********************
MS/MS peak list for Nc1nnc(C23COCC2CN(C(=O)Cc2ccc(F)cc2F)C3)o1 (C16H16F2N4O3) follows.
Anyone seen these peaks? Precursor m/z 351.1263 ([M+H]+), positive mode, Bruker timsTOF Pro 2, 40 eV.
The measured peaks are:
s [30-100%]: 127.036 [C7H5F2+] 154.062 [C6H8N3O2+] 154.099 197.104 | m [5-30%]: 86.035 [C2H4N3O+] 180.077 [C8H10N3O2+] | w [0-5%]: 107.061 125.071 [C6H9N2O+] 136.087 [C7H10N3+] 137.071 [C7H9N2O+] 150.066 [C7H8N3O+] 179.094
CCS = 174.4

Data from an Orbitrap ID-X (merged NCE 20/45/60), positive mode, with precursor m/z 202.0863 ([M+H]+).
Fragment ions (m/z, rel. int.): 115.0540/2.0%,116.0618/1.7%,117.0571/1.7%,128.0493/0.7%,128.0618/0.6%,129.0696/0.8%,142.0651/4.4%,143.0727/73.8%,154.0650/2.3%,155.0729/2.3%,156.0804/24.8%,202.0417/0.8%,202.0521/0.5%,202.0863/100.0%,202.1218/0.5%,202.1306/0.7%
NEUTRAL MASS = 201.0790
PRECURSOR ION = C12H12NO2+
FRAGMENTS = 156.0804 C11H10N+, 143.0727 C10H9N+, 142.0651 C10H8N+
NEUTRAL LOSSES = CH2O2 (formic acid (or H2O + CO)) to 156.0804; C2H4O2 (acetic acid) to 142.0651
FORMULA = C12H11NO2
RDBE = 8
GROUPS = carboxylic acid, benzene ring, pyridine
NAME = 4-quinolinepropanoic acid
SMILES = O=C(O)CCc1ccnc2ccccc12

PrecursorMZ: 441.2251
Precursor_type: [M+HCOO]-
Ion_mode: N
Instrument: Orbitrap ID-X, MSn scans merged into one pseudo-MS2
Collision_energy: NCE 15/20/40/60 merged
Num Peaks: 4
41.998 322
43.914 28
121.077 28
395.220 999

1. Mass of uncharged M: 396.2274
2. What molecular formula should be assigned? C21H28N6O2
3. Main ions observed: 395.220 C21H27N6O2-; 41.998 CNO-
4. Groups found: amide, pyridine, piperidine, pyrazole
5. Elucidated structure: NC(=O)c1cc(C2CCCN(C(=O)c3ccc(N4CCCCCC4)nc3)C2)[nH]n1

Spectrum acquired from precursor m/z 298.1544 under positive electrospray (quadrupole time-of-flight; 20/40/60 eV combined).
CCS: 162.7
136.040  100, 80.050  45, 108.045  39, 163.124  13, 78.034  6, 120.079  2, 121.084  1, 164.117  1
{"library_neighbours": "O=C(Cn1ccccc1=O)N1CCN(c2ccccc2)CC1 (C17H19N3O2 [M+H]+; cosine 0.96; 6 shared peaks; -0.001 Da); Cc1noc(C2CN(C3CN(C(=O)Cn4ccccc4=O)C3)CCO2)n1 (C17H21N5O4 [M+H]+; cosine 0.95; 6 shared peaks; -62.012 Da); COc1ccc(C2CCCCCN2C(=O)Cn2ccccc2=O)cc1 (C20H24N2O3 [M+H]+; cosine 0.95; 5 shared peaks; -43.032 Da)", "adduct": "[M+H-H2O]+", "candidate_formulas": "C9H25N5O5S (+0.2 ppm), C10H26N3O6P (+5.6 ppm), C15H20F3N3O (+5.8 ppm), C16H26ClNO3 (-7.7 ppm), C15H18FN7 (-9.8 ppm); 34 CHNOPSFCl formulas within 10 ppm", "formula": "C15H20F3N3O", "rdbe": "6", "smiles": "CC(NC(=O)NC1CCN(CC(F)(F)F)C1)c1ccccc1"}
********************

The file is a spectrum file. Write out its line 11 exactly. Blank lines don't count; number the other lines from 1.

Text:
NEUTRAL LOSSES = CH2O2 (formic acid (or H2O + CO)) to 156.0804; C2H4O2 (acetic acid) to 142.0651